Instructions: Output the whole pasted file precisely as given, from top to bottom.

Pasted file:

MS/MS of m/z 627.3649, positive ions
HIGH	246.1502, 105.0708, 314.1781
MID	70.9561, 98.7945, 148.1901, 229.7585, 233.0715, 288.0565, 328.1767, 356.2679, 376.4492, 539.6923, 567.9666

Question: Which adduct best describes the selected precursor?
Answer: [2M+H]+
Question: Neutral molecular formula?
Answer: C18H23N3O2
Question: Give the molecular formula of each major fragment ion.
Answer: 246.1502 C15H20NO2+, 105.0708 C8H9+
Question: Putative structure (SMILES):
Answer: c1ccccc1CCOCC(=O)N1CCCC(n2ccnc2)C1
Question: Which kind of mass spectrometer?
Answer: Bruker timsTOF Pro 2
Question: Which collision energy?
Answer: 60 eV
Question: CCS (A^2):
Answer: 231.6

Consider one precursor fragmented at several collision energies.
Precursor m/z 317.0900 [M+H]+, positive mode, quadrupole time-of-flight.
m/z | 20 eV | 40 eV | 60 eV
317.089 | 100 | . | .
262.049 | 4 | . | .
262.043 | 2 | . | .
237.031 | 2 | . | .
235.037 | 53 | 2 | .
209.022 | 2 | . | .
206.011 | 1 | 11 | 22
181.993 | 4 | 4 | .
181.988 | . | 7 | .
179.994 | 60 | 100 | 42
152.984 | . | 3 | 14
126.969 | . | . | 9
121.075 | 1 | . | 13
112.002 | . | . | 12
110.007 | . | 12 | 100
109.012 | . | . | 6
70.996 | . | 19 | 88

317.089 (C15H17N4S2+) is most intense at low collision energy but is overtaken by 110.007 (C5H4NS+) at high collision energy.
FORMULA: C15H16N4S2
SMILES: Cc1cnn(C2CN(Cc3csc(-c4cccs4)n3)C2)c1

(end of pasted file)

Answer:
MS/MS of m/z 627.3649, positive ions
HIGH	246.1502, 105.0708, 314.1781
MID	70.9561, 98.7945, 148.1901, 229.7585, 233.0715, 288.0565, 328.1767, 356.2679, 376.4492, 539.6923, 567.9666

Question: Which adduct best describes the selected precursor?
Answer: [2M+H]+
Question: Neutral molecular formula?
Answer: C18H23N3O2
Question: Give the molecular formula of each major fragment ion.
Answer: 246.1502 C15H20NO2+, 105.0708 C8H9+
Question: Putative structure (SMILES):
Answer: c1ccccc1CCOCC(=O)N1CCCC(n2ccnc2)C1
Question: Which kind of mass spectrometer?
Answer: Bruker timsTOF Pro 2
Question: Which collision energy?
Answer: 60 eV
Question: CCS (A^2):
Answer: 231.6

Consider one precursor fragmented at several collision energies.
Precursor m/z 317.0900 [M+H]+, positive mode, quadrupole time-of-flight.
m/z | 20 eV | 40 eV | 60 eV
317.089 | 100 | . | .
262.049 | 4 | . | .
262.043 | 2 | . | .
237.031 | 2 | . | .
235.037 | 53 | 2 | .
209.022 | 2 | . | .
206.011 | 1 | 11 | 22
181.993 | 4 | 4 | .
181.988 | . | 7 | .
179.994 | 60 | 100 | 42
152.984 | . | 3 | 14
126.969 | . | . | 9
121.075 | 1 | . | 13
112.002 | . | . | 12
110.007 | . | 12 | 100
109.012 | . | . | 6
70.996 | . | 19 | 88

317.089 (C15H17N4S2+) is most intense at low collision energy but is overtaken by 110.007 (C5H4NS+) at high collision energy.
FORMULA: C15H16N4S2
SMILES: Cc1cnn(C2CN(Cc3csc(-c4cccs4)n3)C2)c1